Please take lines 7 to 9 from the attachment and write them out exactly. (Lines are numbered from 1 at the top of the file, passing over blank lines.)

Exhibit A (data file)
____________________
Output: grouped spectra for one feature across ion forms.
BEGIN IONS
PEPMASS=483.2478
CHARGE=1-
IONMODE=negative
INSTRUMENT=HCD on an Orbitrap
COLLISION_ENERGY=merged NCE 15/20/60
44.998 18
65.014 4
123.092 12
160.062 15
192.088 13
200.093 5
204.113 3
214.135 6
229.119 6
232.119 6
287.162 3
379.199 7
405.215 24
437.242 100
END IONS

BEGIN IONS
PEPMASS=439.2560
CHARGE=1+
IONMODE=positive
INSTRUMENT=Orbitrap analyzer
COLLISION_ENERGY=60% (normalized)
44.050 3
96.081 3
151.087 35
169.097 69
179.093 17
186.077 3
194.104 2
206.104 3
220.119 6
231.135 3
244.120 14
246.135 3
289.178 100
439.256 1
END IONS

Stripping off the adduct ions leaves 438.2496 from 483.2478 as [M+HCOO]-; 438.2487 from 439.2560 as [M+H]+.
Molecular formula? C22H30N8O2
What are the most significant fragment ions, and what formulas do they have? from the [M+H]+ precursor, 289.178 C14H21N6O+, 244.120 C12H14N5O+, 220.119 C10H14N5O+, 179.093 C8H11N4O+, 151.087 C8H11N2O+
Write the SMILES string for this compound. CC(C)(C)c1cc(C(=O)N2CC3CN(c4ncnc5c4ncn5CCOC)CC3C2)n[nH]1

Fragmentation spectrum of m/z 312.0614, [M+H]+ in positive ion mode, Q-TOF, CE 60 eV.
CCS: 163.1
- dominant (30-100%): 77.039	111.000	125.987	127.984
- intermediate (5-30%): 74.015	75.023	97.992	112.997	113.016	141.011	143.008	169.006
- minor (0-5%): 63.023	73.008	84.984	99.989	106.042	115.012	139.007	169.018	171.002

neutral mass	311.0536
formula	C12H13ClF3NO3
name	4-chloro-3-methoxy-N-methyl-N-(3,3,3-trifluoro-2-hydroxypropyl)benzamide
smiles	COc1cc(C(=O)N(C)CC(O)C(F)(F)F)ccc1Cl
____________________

COLLISION_ENERGY=merged NCE 15/20/60
44.998 18
65.014 4